: and then we will hear various, spoken word pieces, interspersed with the piano music Musical Erratum (La Mariée Mise à Nu Par Ses Célibataires, Même) (the bride stripped bare by her bachelors.  Even)/ performed by Tom Felderchuh in 2007.

1,erratum musicale: La Mariée Mise à Nu Par Ses Célibataires, Même)/ preparedpiano,

8, piano part three,                                                                                                                                            2, the creative act (lecture given by Duchamp, in April 1957 at the conference of the American Federation Of Arts in Houston, Texas)

11, piano part 6




3, A L’Infinitif (in the infinitive)

12, piano part 7

4, interview (part one), with George Hamilton, London, 1959

13, piano part 8

The third piece of the three he composed, Sculpture Musicale is a note on a small piece of paper, which Duchamp also included in the Green Box (published by him in 1934) . According to Arturo Schwarz, the piece was written sometime during 1912 – 1920 /21, although 1913 is the most probable year. The Musical Sculpture is similar to the Fluxus pieces of the early 1960s. These works combine objects with performance, audio with visual, known and unknown factors, and elements explained and unexplained. A realization of such a piece can result in an event / happening, rather than a performance.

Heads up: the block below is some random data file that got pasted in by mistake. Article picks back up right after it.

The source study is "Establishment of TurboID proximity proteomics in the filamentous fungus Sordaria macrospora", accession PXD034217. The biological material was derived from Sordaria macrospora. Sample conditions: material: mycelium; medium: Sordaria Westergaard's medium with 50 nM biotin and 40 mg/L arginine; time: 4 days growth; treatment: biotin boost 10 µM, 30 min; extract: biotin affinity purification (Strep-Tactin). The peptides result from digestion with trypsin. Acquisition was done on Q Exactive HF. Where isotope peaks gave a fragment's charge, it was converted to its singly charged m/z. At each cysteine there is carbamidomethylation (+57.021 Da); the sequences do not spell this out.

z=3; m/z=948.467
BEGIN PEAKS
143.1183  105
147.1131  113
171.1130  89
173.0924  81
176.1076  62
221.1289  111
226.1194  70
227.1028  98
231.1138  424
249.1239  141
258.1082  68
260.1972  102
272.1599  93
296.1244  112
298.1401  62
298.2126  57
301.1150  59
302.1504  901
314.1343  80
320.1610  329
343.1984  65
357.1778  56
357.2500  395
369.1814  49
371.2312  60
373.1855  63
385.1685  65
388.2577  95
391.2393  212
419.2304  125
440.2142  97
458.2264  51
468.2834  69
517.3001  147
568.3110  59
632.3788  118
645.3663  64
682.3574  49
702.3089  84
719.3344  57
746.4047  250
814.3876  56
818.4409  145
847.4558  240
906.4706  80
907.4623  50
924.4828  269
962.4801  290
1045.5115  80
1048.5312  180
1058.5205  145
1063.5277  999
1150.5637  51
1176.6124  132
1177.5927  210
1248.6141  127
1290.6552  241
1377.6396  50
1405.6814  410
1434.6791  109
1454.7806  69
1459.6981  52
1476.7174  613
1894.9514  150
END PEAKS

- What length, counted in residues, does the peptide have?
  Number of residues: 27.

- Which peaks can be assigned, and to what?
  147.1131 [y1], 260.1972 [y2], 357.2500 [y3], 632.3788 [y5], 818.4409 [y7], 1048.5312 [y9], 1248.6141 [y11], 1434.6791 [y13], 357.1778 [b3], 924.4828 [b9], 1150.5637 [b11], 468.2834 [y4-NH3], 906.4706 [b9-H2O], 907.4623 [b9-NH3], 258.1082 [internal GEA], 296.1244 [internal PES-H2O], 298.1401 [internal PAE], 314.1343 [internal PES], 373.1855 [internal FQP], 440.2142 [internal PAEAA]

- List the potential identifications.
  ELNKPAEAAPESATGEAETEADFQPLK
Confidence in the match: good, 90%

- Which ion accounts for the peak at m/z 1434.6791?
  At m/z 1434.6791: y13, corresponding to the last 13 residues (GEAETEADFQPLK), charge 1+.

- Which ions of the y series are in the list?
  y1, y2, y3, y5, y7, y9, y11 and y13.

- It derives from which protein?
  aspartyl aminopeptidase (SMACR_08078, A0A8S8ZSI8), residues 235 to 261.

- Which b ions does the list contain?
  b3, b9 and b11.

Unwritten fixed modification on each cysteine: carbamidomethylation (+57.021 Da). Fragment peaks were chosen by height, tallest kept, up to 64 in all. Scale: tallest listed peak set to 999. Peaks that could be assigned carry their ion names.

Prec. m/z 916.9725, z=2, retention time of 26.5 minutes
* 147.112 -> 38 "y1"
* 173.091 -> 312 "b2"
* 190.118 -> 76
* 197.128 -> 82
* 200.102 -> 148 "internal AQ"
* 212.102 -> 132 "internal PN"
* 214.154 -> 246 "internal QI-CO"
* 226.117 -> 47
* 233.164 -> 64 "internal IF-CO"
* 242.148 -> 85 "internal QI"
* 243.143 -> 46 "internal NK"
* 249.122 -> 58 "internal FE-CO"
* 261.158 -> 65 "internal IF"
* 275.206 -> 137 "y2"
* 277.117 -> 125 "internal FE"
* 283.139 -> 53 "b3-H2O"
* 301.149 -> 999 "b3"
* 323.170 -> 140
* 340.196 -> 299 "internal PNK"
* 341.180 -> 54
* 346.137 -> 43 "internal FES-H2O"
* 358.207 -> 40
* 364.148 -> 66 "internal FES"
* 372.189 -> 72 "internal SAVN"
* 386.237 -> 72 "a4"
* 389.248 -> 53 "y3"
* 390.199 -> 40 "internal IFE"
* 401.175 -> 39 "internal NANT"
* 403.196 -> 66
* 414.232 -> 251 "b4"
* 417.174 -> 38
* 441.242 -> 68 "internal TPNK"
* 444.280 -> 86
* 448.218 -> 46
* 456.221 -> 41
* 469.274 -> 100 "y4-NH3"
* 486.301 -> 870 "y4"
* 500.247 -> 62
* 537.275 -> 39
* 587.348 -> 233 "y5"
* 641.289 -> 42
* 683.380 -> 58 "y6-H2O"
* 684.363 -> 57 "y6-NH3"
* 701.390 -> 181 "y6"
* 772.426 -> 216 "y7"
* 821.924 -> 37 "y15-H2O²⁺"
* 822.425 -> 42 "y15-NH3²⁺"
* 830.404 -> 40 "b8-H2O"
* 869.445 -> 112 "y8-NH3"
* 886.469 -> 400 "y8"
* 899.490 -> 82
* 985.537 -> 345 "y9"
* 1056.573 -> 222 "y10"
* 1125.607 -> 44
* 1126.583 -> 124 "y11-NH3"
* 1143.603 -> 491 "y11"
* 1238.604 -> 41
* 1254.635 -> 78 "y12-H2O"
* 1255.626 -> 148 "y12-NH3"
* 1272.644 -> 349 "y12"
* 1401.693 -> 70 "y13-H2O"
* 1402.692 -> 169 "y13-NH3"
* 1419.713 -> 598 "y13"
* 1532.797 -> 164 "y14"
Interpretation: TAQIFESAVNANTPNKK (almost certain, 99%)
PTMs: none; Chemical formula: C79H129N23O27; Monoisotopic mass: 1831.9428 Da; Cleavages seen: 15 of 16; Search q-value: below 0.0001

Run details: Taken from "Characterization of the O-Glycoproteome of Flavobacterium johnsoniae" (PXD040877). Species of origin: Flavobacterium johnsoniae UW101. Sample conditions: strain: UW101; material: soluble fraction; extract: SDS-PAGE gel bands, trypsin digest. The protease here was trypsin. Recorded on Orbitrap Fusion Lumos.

3, Sculpture Musicale  Musicboxes version by Petr Kotik

4, Sculpture Musicale (Mesostic by John Cage) John Cage, voice



1. Anthony Mannix, Australian art Brut maker, exhibition called a cerebral Odyssey at Orange Regional Gallery until Sunday July 13.  The Gallery is located on the corner of byng and Paisley streets in orange.  You can e-mail the Gallery for directions approaching from Sydney.  The e-mail address:  The opening hours are Tuesday to Saturday 10 a.m. to 5 p.m., Sundays midday to 4 p.m..  Now we will hear about the exhibition from Anthony, whom I spoke to recently.